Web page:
Birds of a Feather
Unless you are a dedicated bird watcher, too often birds are passed by in the hope of finding one of Kruger’s more iconic animals. However, it is the Kruger National Park birds, the small ones in particular, that bring colour to the park, a sight definitely worth stopping for.
Kruger is home to six different kingfishers, one of which is the brown-hooded. They will often be found far from water, perched on low hanging branches in search of insect prey. This one however seemed more interested in the pair of Jameson fire finches searching for seeds below its perch.
The red-billed hornbill is one of five hornbills found in Kruger. Like the yellow-billed hornbill, the red-billed has become an adept scavenger and can often be found hassling tourists at the picnic sites.
A less common inhabitant is the white-crested helmet shrike. This small bird with its grey, white and black plumage could be considered boring if not for the yellow ring of feathers encircling its eye, giving it a striking appearance.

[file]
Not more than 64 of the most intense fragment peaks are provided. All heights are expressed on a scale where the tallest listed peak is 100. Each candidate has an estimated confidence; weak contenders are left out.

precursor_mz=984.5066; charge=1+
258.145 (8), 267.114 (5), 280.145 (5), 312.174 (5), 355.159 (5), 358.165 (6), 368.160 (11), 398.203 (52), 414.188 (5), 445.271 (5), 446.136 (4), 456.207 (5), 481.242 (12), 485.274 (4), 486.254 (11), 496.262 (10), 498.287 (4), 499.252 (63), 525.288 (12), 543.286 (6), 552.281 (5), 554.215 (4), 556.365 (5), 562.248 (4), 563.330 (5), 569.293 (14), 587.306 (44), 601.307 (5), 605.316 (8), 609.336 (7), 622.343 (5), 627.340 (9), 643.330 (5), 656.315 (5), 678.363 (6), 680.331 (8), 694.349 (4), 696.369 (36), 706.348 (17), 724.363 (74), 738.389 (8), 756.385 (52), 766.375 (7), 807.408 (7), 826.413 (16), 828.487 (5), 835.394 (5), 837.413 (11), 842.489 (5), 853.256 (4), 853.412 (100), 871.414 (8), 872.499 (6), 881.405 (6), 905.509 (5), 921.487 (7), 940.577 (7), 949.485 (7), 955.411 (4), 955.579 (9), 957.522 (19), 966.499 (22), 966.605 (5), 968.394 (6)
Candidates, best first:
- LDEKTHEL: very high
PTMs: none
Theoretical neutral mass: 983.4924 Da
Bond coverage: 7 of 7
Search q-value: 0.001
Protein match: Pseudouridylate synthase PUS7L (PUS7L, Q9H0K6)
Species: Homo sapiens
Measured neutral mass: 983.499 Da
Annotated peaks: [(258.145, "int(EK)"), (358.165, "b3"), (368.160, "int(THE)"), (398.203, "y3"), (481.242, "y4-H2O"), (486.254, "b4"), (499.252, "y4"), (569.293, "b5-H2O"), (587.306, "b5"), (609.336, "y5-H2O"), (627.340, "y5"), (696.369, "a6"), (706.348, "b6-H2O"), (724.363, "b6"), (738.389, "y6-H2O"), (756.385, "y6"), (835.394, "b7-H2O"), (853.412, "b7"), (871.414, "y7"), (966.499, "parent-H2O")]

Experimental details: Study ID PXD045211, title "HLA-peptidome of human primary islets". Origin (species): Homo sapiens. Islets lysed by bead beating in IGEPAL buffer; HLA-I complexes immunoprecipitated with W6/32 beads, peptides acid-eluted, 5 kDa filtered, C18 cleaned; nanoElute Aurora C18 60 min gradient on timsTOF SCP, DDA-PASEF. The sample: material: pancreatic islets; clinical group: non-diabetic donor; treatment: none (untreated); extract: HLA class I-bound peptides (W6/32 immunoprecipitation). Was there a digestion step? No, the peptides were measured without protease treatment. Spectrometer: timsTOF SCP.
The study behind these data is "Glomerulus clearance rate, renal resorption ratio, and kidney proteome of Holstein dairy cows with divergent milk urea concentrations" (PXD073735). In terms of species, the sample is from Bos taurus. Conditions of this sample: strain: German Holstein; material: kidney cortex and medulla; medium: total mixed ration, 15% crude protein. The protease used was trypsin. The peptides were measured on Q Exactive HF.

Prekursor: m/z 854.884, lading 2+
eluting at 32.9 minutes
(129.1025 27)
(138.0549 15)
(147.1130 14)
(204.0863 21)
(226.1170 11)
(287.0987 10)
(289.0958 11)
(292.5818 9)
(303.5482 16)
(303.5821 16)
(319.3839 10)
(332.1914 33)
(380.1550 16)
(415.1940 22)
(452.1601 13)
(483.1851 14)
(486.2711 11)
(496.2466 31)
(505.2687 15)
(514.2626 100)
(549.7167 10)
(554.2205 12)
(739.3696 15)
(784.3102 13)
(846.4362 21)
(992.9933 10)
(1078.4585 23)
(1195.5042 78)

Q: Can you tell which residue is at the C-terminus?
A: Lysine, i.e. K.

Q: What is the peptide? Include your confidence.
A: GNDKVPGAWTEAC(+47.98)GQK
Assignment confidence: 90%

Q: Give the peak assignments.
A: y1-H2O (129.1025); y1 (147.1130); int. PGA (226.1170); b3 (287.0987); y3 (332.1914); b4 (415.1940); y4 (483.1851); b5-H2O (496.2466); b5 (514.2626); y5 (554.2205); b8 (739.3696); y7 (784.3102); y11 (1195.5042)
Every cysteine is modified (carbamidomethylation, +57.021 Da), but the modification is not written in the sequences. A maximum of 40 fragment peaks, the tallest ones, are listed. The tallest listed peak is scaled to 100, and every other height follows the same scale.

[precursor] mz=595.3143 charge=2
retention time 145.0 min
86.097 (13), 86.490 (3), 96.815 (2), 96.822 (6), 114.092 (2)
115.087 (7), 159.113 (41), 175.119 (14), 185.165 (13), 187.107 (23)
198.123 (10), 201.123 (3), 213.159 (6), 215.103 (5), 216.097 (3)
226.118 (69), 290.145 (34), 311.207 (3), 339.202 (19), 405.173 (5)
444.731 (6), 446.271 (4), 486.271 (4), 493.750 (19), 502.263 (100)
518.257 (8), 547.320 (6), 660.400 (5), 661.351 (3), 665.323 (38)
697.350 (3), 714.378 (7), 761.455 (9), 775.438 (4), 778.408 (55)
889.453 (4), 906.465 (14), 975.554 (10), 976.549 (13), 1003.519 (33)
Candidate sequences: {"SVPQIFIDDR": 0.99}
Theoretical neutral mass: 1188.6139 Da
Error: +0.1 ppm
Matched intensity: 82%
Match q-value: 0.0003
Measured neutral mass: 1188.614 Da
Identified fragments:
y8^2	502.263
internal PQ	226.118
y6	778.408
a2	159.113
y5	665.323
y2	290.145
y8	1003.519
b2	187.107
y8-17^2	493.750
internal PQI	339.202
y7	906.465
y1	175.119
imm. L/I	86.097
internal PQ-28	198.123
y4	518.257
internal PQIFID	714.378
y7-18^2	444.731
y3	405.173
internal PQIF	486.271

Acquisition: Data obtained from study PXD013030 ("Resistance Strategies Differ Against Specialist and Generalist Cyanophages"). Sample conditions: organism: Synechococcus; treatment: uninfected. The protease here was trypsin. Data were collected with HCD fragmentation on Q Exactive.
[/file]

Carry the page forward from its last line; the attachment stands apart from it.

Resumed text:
Another visually striking bird is the lilac-breasted roller. Like its cousin the European roller and the less frequently seen broad-billed and purple roller, the lilac breasted roller can often be found scouring recently burnt areas in search of insects. One of the brightly coloured characters of the bushveld is the crested barbet, whose ruffled feathers give it a disheveled appearance.
Unlike the woodlands kingfisher, the pied kingfisher is almost always found next to water. An adept fisherman, pied kingfishers can often be seen hovering frantically before diving at speed to snare their prey. Without a doubt the green wood-hoopoe is one of Kruger’s most elegant birds, its long red beak enables it to pluck small insects out of holes in trees.
Even Kruger’s common birds, like the Burchell’s starling, are eye catching. As is the black flycatcher, as its suns itself with its wings spread. Sitting still is not something the little bee eater is practiced at, to try and capture it on film as it manically moves from branch to branch catching insects mid-air took a great deal of skill and patience, but it was worth it.
© This video belongs to the Southern African Natural History Unit.
Posted on: August 8, 2012, 5:52 PM
Posted on: August 8, 2012, 8:53 PM
Posted on: August 9, 2012, 7:11 AM
Posted on: August 9, 2012, 8:51 AM
Posted on: August 10, 2012, 10:24 AM
Posted on: August 10, 2012, 11:49 AM
Posted on: August 10, 2012, 12:10 PM
Posted on: August 10, 2012, 3:57 PM
Posted on: August 13, 2012, 12:22 PM